The dominant trend of simple, mid 20th century sans serifs from continental Europe still reverberates in visual culture. Graphik proves that it is still possible to create something refreshing inspired by this aesthetic.
Graphik was inspired by all parts of the 20th century, but the primary inspiration came from graphic design, rather than typefaces. Like many people with a fondness for graphic design history, Schwartz had long admired these posters after first being exposed to them in design history classes at college. Many of them were set in Akzidenz Grotesk and other “generic” sans serifs, but others were lettered in a plain but idiosyncratic geometric style. Schwartz was very attracted to the idea of expressive graphic design done with very plain type.
Graphik is a blank slate, a vanilla-flavored typeface that is perfectly suited for publication design as well as graphic design or corporate identity work. While Helvetica or Univers might be too ubiquitous for contemporary Modernist influenced graphic design, Graphik fits naturally to the aesthetic while being refreshing. The round dot on the i, plus related forms like the period, brings an extra bit of warmth to the family, subtly making it appear more contemporary.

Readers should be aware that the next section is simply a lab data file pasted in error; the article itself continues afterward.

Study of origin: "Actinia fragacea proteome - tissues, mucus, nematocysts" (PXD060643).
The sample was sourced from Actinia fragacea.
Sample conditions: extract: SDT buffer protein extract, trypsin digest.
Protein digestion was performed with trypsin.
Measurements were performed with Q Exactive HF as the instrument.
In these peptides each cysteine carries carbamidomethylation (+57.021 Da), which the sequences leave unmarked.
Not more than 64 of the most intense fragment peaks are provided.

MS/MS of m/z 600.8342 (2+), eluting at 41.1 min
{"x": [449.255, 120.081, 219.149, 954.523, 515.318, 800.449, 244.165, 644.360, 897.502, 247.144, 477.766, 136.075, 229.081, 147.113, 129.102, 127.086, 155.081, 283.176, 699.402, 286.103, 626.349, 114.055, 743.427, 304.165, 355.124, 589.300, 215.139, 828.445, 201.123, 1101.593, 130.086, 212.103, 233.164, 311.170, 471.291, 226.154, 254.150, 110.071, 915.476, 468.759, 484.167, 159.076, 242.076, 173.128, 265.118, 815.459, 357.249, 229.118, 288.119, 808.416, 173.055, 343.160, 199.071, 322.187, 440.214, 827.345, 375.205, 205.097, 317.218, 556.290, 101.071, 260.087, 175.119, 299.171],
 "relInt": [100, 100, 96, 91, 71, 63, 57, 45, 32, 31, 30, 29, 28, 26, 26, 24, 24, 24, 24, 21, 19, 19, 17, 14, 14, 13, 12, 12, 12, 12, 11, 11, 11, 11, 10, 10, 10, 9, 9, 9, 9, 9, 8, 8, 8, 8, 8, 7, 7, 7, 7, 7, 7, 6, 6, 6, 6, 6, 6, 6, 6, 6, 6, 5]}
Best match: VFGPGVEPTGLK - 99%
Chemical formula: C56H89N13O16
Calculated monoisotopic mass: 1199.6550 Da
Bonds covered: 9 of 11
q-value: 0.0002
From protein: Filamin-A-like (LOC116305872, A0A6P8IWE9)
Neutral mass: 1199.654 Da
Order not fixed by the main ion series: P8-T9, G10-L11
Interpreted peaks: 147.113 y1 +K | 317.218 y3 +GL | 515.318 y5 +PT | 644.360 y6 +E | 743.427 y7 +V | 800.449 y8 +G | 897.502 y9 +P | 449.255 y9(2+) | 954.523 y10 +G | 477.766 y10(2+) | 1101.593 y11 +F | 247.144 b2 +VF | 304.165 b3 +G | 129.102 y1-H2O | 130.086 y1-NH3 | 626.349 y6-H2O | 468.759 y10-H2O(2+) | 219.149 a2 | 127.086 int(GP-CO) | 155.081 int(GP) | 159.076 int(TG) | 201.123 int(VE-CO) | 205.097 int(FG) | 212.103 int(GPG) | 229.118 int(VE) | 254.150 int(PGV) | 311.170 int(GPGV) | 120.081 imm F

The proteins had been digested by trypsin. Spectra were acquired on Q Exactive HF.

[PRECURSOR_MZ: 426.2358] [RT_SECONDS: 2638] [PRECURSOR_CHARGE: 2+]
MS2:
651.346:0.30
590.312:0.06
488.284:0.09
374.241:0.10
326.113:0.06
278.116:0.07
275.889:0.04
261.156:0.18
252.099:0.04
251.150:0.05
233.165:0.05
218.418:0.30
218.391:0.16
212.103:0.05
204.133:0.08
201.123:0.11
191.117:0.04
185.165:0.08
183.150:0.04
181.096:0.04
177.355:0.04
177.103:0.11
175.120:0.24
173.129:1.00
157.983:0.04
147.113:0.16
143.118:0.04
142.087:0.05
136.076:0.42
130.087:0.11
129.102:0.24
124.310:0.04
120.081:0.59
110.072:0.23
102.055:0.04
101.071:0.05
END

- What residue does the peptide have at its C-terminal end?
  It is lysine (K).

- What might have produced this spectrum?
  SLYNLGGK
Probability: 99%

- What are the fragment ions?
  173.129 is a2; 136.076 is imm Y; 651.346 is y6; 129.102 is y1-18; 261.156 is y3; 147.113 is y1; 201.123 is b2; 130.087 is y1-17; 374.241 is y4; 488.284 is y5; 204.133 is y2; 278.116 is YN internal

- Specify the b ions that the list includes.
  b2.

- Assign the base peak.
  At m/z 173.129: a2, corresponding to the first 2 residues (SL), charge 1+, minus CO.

It’s interesting to note how much impact you can have on the overall personality of a typeface by changing just one frequently used letter. Graphik has two alternates, a and t, each of which has a significant impact. Because browsers haven’t yet consistently implemented access for OTF layout features through CSS, these alternates can be substituted into webfonts by request at no additional charge.